If I am staying in a hotel, or in a space where my cohabitants would be bothered my spirituality, I take greater precautions. I unpack my shrine, complete my chosen ritual the same way as described above, but after ritual, I pack all icons and ritual implements away in the travel shrine, and tuck it safely back into a bag where I know it will come to no harm. In the case of hotels, I have heard more than one story of cleaning staff accidentally damaging a shrine while they were doing their daily administrations. In the case of a less understanding host, I do this as a sign of respect to whoever has allowed me to stay within their home.

(The caveat here, of course, is if you are going to be living with this person for an extended period of time. In this case, I would suggest a full, free, and frank conversation of your faith before moving in with them, if such a conversation is at all humanly possible. As always, you know your own life better than any other, do what you think is best.)

What does a full travel shrine look like?

You can look at some of the blogs I mentioned above for ideas, but I’ve also included a few photos to show my current travel shrine.

The outside of my travel shrine. I love this box for its compact size, the shining gold caps on the exterior, and of course: the handy clasp.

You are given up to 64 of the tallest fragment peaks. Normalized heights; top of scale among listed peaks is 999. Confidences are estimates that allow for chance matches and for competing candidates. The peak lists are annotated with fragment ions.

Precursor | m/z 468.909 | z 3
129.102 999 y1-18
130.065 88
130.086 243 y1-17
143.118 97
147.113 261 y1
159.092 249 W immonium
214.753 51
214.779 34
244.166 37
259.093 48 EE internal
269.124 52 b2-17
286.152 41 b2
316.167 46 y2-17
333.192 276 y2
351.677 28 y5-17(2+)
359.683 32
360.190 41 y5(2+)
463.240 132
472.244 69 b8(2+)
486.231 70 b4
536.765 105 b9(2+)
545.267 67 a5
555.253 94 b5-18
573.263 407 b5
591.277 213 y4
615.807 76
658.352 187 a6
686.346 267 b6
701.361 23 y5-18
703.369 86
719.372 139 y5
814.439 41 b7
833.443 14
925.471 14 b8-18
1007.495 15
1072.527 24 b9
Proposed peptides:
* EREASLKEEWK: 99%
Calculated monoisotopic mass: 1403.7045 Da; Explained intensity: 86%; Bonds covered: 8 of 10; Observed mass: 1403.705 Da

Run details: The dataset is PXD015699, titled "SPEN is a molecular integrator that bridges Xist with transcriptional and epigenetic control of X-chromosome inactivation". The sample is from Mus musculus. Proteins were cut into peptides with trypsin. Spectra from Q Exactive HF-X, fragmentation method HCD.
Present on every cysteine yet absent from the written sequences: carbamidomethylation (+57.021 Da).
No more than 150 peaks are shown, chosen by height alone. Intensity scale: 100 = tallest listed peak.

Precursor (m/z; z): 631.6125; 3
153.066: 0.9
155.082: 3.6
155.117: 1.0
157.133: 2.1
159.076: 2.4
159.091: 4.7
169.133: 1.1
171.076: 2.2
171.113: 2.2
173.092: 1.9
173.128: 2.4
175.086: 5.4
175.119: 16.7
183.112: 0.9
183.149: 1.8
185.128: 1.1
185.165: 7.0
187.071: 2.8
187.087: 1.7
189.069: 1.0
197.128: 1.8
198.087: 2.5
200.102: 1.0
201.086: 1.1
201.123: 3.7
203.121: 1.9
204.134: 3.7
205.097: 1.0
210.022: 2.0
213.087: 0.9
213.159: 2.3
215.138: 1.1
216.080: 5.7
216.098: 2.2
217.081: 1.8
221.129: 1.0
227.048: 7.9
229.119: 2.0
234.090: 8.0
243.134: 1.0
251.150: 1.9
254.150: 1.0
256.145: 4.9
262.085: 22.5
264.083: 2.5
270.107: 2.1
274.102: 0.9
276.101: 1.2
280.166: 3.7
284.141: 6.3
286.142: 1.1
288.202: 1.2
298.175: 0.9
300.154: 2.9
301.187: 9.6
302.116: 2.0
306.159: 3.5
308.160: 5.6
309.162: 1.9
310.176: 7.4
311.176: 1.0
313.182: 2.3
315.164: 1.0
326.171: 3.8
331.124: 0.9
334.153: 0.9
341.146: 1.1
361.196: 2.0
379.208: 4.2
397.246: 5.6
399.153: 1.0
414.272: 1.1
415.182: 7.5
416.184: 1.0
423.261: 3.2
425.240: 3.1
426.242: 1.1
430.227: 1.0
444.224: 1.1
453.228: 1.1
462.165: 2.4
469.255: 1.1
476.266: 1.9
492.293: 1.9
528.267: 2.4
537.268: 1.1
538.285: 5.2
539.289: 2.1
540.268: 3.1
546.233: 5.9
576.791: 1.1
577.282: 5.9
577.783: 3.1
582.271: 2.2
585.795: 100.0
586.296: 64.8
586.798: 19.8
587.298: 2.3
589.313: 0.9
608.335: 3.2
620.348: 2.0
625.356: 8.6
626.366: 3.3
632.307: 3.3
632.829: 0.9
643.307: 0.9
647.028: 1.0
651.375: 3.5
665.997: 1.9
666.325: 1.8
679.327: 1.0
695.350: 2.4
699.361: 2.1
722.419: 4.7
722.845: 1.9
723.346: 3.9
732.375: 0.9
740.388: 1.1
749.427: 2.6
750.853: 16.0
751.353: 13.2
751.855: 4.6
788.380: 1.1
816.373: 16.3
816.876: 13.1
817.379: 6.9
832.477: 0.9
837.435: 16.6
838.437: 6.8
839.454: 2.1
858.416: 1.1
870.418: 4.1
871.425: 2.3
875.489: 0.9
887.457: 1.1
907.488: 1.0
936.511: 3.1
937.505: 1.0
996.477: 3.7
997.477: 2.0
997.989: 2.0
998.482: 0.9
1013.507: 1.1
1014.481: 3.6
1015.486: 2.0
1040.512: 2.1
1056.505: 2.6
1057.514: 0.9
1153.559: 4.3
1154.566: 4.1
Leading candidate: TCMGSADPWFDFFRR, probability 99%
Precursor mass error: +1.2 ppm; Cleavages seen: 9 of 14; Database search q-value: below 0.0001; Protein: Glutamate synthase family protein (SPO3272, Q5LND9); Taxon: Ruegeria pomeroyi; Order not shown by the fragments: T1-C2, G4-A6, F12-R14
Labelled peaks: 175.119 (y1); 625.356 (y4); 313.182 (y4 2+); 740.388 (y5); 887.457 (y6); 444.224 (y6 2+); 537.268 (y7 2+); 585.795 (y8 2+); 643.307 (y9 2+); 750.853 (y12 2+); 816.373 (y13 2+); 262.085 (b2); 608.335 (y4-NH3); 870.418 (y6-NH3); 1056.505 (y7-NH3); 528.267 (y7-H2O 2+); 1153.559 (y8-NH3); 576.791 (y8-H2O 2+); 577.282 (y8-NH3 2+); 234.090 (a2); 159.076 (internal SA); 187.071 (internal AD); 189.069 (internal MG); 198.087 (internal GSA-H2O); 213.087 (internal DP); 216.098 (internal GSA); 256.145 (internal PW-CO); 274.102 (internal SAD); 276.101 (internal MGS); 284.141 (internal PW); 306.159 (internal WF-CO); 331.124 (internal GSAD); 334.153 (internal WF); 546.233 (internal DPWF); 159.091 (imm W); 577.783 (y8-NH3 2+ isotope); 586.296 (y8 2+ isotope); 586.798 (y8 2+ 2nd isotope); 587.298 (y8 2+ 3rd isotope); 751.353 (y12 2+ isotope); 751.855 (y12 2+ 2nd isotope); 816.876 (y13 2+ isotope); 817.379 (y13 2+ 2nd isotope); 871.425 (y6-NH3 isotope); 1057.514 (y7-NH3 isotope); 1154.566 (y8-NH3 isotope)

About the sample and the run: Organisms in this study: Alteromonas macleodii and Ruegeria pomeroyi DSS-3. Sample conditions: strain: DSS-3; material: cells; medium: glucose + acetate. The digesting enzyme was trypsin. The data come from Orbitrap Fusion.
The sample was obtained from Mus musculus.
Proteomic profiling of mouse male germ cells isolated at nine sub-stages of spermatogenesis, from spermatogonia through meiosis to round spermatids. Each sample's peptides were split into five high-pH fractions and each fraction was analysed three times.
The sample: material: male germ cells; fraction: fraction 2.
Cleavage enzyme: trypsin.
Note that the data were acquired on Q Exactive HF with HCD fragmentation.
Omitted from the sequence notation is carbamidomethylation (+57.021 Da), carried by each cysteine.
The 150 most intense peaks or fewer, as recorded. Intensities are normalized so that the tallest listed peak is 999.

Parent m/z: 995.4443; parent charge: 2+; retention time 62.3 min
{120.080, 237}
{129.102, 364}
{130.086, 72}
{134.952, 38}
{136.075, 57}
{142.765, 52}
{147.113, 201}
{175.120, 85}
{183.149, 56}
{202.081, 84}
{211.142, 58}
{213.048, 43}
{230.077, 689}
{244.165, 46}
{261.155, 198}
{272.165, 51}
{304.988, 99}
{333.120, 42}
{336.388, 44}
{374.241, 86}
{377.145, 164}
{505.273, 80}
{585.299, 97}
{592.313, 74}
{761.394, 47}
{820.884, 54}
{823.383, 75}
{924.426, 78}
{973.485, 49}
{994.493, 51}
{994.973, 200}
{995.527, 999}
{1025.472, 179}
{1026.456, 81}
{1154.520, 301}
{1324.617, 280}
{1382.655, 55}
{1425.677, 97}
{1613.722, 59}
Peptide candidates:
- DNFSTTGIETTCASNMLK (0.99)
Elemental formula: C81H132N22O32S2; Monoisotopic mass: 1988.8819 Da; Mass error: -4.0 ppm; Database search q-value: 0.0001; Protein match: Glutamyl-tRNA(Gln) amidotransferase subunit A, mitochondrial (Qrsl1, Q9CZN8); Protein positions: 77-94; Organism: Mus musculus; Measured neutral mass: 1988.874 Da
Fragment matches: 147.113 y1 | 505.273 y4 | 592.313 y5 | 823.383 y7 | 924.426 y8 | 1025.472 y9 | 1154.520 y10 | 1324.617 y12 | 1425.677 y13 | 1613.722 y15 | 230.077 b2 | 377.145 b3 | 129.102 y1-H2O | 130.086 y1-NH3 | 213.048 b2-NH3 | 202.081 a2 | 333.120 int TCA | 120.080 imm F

This gives you a sense of how I pack the shrine, and some of the things I include within it. Please note the strike-on-box matches, as well as one of two lovely icons by Tenu depicting the names of my Parent deities.

Moving one layer down, you can see the incense, a candle, an ankh candle holder, and a small offering cup for fresh water (which is partially blocking a tiny, lotus-shaped incense holder) and two more icons which I made myself from polymer clay. They recently received some touch-ups after their original paint job began coming off.

Finally, here is the full travel shrine when it is set up. I currently place the three-dimensional icons of Set and Bast across from their painted names. This is a visual reminder for me; I was recently tasked in finding the similarities between my parent deities, in an effort to better balance which of Them I more frequently turn to. I enjoy sporadically changing elements of my travel shrine, whether it is the color of the candle I pack, or the type of incense I burn, depending on which Netjeru I am working with, and what I hope to achieve spiritually while I am traveling.

May your own adventures be fulfilling, and your gods near.


On the Significance of Names

There is a trope common throughout literature, film, and mythology that if you know the true name of a thing, you have power over it. I have found that the names given to us, as gifts or in moments of ritual, often serve as a starting point in a journey to gain better power over ourselves by means of self-discovery and personal exploration.